Pikachu is the man of the year in telecoms, according to the watchdog next in line to chair a powerful group of EU regulators.
“This guy is very good news for you,” Sébastien Soriano told an auditorium full of telecoms industry lobbyists and regulators yesterday (27 September) at a conference held by ETNO, the association representing large operators including Deutsche Telekom and Orange.
Soriano is chairman of the French telecoms regulator ARCEP and will in January take over to lead Berec, the group of European watchdogs.
The Pokémon Go mobile app became a smash hit when it was released this summer.
Andrus Ansip, the Commission vice-president in charge of the EU’s flagship digital single market policies, has also said that he plays the popular Pokémon Go game.
Europe’s telecoms industry is bracing itself for major changes: the European Commission proposed an overhaul of EU laws governing the sector earlier this month. Günther Oettinger, the Commissioner in charge of telecoms policy, is putting pressure on the European Parliament and national governments to sign off on the proposals by the end of next year—but negotiations often go much longer in Brussels.
“Time is money. We have to come to a decision as soon as possible,” Oettinger said yesterday at the ETNO conference.
The new rules would turn Berec into a full-fledged EU agency and give national telecoms regulators more muscle to police operators and even veto decisions from watchdogs in other countries.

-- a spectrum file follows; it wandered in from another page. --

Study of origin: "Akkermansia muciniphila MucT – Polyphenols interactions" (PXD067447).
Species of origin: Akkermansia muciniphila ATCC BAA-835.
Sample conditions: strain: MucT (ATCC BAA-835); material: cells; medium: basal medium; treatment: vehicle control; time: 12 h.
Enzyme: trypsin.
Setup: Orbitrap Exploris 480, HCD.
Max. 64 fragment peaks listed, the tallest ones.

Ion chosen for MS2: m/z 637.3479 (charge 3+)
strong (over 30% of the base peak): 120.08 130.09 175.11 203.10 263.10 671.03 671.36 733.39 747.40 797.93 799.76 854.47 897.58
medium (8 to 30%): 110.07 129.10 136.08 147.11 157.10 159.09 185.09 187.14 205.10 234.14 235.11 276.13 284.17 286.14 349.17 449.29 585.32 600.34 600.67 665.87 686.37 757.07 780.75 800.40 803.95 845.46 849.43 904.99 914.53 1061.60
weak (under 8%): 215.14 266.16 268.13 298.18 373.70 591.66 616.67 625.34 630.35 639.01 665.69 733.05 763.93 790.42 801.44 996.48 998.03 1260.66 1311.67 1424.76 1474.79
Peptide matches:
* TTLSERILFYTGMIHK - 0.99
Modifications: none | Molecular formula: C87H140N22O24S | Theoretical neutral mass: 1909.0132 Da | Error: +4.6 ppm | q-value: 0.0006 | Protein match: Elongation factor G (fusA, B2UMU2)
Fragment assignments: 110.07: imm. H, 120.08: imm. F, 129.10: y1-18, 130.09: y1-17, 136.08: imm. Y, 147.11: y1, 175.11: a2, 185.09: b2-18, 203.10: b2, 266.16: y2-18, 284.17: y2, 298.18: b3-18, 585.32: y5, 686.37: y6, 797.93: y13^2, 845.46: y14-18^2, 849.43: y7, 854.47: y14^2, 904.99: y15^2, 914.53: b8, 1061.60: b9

Soriano will remain at the helm of the group while legislators carve out changes to the Commission’s proposal, but his run will end by the time the set of laws are finally agreed.
“If you look closer at this guy with his face and smile he’s telling you something. He’s telling you ‘Invest or die’,” Soriano said, standing in front of a large picture of the character from the popular Pokémon game projected on the conference stage.
The European Commission estimates that Europe’s internet networks need an investment injection of around €500 billion.
France serves as a template for the co-investment model that the Commission is now encouraging other EU countries to copy, where more than one operator pay for networks together.
Under the new EU plans, the executive is nudging operators to put more money into building faster internet networks to support growing consumer demand for more bandwidth and speedier connections.
“When you are looking for Pikachu you need to have very good coverage,” Soriano said.
“You’ll tell me regulators have nothing to do with Pikachu. This is not exactly true. What I assume as a regulator is that we can help operators to some extent to monetise Pikachu,” he added.
The European Commission proposed new EU telecoms legislation in September 2016.
The reform will affect investment in telecoms networks, access to networks and competition with internet services like Skype and Whatsapp. Big incumbent telecoms companies argue those services aren't regulated as rigorously - and they demand a 'level playing field'.